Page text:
If you live in the suburbs or you’re a city dweller eyeing a move to a quiet cul-de-sac where your kids can play outside, you need to know about Joe Biden’s plan for a federal takeover of local zoning laws.
The ex-veep wants to ramp up an Obama-era social engineering scheme called Affirmatively Furthering Fair Housing that mercifully barely got underway before President Trump took office, vowing to stop it.
Biden’s plan is to force suburban towns with single-family homes and minimum lot sizes to build high-density affordable housing smack in the middle of their leafy neighborhoods — local preferences and local control be damned.
Starting in 2015, President Barack Obama’s Department of Housing and Urban Development floated a cookie-cutter requirement for “balanced housing” in every suburb. “Balanced” meant affordable even for people who need federal vouchers. Towns were obligated to “do more than simply not discriminate,” as a 2013 HUD proposal explained. Rather, towns had to make it possible for low-income minorities to choose suburban living and provide “adequate support to make their choices possible.”
Had the rule been implemented nationwide, towns everywhere would have had to scrap zoning, build bigger water and sewer lines to support high-density living, expand schools and social services and add mass transit. All pushing up local taxes. Towns that refused would lose their federal aid.
The rule was one of the worst abuses of the Obama-Biden administration — a raw power grab masquerading as racial justice.
In Westchester, County Executive Rob Astorino battled the Obama-Biden administration for years, successfully resisting the baseless smear of racism. Zoning laws limit what can be built in a neighborhood in neutral fashion, Astorino explained, not who can live there.
To be absolutely clear, denying anyone the chance to rent or buy a home because of their race is abhorrent and illegal. It should be prosecuted whenever it still happens.
African Americans have been steadily leaving inner cities and choosing suburban lifestyles, according to Brookings Institution data. Many families — of all races — want the peace of mind of letting their kids ride bikes around quiet neighborhood streets. That’s what zoning laws provide.
The real barrier to suburban living is money. Living in the ’burbs isn’t cheap. HUD Secretary Ben Carson told a House committee last May that “people can only afford to live in certain places.” It’s “not because George Wallace is blocking the door.”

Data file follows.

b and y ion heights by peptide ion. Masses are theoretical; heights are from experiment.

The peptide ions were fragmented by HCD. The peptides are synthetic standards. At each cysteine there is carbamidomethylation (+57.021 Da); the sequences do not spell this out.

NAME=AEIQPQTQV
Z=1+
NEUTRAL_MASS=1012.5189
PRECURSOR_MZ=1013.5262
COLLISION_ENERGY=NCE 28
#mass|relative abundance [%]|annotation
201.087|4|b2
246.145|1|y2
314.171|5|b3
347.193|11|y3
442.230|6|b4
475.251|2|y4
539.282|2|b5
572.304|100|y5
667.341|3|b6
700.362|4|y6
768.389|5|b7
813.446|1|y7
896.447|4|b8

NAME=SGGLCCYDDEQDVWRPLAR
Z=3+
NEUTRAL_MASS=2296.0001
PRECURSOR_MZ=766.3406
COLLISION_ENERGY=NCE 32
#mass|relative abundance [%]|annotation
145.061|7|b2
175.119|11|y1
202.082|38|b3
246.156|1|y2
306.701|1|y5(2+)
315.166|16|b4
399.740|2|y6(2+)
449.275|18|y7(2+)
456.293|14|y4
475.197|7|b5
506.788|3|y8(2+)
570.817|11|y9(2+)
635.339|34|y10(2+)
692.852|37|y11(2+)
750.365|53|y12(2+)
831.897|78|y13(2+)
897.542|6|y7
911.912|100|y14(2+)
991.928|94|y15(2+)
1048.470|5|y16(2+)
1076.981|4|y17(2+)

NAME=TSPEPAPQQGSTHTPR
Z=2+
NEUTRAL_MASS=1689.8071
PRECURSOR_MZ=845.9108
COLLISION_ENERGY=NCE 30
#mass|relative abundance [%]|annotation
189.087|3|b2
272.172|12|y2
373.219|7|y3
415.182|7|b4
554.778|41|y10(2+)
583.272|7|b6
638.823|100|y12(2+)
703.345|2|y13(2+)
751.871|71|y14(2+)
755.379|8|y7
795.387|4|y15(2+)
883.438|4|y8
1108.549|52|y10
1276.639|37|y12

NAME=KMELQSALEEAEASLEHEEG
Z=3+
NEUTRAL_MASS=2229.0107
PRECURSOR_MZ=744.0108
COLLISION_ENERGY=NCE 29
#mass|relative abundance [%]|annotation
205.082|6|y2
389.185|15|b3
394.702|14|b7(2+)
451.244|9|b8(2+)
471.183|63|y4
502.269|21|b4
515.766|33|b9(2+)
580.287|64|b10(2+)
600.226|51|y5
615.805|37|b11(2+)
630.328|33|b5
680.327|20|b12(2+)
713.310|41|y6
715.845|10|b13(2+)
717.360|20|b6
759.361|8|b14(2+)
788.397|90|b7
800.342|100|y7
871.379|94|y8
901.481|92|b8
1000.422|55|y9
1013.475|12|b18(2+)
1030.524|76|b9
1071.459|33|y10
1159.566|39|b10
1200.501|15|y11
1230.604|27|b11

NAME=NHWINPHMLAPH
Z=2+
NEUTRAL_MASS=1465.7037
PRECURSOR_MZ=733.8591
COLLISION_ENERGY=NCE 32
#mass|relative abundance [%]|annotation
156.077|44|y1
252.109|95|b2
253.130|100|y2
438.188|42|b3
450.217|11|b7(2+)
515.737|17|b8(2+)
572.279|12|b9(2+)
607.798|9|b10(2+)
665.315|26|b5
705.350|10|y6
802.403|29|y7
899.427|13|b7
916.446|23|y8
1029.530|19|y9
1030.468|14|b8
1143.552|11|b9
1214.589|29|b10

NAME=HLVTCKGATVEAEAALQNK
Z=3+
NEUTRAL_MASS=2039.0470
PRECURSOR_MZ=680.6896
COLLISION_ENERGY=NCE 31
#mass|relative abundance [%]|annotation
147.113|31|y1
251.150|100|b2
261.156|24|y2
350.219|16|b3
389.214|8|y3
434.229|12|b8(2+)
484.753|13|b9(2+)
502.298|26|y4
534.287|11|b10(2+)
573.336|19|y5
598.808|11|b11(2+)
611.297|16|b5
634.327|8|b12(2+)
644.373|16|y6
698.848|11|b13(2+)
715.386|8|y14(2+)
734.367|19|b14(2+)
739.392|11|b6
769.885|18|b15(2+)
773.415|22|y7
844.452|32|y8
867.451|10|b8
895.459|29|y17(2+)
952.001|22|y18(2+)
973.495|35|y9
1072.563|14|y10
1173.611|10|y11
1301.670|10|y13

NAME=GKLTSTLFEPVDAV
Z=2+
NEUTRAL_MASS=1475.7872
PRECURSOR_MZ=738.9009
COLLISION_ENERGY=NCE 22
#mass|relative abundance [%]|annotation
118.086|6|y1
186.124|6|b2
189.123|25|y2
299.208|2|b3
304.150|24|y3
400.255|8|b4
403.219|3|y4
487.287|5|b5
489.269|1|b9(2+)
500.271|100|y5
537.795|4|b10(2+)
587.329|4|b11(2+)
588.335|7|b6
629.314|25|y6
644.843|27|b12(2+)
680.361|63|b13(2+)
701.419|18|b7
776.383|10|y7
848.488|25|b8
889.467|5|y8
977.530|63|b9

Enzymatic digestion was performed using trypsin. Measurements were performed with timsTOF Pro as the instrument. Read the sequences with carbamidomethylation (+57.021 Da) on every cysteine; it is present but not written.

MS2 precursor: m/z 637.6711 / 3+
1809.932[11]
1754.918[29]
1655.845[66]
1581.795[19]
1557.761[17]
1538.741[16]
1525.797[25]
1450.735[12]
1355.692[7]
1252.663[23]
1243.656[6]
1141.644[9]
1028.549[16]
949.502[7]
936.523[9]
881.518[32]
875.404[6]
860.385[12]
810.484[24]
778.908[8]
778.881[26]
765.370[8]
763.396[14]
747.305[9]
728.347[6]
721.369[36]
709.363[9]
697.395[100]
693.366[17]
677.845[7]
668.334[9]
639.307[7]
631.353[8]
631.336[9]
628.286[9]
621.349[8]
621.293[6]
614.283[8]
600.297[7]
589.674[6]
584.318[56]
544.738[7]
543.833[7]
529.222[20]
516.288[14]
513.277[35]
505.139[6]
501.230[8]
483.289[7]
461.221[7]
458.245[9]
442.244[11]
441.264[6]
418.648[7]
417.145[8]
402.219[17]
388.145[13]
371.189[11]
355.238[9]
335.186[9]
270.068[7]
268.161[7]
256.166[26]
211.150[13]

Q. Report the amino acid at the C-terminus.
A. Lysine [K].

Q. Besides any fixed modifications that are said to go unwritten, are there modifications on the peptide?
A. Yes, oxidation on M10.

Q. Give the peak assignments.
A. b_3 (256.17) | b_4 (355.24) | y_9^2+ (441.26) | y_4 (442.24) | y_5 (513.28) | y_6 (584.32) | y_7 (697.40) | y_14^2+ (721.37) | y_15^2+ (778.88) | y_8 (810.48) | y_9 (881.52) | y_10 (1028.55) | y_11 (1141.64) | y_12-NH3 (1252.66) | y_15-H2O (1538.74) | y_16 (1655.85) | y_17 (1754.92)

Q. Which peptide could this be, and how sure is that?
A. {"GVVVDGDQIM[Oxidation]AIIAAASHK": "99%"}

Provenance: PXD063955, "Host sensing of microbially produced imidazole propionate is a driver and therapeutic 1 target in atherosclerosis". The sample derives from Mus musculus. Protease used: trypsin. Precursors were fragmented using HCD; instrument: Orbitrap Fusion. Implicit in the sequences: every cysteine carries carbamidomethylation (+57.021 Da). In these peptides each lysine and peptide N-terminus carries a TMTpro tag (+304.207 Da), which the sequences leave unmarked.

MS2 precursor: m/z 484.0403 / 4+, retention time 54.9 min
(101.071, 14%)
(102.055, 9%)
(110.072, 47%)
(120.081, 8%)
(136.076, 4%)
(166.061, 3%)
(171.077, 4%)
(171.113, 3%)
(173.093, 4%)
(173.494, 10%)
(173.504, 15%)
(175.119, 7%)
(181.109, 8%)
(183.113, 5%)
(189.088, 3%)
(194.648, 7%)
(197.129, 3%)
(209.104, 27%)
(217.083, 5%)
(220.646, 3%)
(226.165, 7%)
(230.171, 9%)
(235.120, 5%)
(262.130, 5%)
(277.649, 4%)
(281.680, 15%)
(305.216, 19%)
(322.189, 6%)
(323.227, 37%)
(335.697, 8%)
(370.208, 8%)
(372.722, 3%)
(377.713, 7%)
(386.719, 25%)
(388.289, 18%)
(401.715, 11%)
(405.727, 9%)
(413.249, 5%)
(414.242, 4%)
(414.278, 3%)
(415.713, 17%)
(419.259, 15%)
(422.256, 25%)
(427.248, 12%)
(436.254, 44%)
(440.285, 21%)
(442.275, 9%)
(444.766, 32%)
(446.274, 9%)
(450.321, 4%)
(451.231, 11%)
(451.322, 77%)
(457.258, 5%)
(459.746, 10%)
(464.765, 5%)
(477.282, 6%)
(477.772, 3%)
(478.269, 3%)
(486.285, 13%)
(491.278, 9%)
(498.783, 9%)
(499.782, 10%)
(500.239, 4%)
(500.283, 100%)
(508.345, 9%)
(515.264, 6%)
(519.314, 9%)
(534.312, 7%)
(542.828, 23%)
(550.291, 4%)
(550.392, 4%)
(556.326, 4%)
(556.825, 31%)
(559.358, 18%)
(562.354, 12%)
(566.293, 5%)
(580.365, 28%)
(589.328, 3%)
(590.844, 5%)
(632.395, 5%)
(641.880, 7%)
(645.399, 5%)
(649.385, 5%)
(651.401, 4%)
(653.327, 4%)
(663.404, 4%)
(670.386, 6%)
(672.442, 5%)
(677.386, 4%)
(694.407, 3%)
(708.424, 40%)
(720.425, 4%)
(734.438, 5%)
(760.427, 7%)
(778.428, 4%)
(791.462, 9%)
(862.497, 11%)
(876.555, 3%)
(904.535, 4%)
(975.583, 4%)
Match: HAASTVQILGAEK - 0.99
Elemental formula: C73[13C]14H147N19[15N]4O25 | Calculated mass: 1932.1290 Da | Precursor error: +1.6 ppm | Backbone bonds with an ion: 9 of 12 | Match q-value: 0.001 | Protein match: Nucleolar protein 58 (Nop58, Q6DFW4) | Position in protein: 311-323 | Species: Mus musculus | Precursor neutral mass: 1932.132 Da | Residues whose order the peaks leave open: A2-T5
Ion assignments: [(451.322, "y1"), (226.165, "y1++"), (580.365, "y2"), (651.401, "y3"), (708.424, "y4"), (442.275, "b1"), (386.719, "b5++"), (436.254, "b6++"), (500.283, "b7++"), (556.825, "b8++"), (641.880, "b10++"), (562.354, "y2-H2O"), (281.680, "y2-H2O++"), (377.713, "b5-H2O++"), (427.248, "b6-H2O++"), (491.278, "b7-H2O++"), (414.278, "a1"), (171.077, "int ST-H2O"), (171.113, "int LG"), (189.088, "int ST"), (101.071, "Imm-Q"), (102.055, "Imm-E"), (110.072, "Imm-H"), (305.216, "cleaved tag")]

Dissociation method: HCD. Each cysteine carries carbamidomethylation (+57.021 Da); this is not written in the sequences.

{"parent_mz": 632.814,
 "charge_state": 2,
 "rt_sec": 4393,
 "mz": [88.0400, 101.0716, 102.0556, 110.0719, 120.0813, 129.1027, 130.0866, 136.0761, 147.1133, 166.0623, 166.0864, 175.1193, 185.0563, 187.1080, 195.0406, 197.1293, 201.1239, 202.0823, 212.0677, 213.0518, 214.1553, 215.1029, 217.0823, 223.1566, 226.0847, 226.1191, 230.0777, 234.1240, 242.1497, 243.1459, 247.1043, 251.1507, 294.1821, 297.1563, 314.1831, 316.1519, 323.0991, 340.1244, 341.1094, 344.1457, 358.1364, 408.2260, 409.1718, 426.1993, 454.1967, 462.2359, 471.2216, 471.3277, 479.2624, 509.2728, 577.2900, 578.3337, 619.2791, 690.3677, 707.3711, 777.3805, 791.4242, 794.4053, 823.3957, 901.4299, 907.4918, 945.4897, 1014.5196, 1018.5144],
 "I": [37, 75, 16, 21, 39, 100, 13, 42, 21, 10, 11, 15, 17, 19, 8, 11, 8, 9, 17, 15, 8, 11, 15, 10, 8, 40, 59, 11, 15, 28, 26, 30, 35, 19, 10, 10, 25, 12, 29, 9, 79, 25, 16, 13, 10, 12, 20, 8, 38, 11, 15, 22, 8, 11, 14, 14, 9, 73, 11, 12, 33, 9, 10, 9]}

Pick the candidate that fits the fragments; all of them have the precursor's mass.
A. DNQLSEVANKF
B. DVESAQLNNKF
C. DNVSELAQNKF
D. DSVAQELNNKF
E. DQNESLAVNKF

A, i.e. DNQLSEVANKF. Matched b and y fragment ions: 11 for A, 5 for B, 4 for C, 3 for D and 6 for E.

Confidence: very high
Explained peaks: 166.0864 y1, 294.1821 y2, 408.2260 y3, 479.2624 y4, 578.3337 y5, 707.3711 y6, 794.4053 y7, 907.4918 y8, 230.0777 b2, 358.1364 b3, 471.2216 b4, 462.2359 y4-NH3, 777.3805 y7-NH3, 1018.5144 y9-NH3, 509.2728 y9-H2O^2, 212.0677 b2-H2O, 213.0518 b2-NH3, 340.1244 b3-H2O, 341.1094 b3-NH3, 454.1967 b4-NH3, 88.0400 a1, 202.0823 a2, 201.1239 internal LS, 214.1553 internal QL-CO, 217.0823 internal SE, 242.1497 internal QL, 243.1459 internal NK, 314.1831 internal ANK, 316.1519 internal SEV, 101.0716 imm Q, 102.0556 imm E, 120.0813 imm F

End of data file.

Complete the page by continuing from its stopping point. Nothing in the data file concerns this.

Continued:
Biden and the equality warriors are using accusations of racism to accomplish something different. Their message is: You worked and saved to move to the suburbs, but you can’t have that way of life unless everyone else can, too.
Count on Trump to make Biden’s war on the suburbs a key issue in the election. In his Rose Garden news conference Thursday, the president came out swinging, warning that Biden would “totally destroy the beautiful suburbs” by “placing far-left Washington bureaucrats in charge of local zoning.”
In response, the left and its media allies played the race card. As usual. On MSNBC, Princeton University Professor Eddie Glaude Jr. said, “I hear the words of a racist.” CNN accused the president of fearmongering “white suburban voters.” But it’s CNN that is being racist — by assuming that only whites own homes in the suburbs.
Trump is talking to suburban homeowners of all ethnicities. If you buy a house in a neighborhood with quarter-acre zoning, you don’t want a high-density housing complex built at the end of the street.
The president won the suburbs in 2016, but polls show Trump trailing in the suburbs largely because of opposition from women. They need to focus on what’s at stake for their families.
Tens of thousands of New Yorkers have fled the city in the past four months, many of them spending their savings and taking out a mortgage to buy a home in the suburbs. The same dynamic is playing out in many other regions nationwide. For these transplants, the stakes are high.
The outcome of the November election will determine the value of their new home, the size of their property tax bill and the character of the town they now call home.
Source: New York Post, July 21, 2020